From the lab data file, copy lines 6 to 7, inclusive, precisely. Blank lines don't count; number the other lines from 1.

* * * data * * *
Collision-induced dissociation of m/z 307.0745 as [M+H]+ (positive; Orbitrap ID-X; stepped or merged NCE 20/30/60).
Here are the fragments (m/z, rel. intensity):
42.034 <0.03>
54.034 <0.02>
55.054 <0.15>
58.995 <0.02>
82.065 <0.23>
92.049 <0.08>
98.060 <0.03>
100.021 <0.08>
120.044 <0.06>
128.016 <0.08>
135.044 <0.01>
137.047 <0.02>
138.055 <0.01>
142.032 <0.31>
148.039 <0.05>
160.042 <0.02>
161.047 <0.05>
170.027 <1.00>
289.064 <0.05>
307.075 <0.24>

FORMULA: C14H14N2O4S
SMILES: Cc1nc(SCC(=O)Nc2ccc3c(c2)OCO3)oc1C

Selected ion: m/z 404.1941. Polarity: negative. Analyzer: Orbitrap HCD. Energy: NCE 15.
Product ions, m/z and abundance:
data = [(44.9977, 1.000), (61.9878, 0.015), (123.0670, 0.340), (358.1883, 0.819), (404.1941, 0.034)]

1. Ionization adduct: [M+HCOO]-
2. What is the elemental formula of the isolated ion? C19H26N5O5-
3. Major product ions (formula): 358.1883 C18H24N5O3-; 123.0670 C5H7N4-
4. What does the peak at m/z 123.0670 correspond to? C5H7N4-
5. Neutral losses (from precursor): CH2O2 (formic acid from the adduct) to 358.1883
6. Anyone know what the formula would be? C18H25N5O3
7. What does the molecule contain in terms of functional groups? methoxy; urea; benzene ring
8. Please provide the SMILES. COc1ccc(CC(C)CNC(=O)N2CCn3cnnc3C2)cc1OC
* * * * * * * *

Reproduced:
58.995 <0.02>
82.065 <0.23>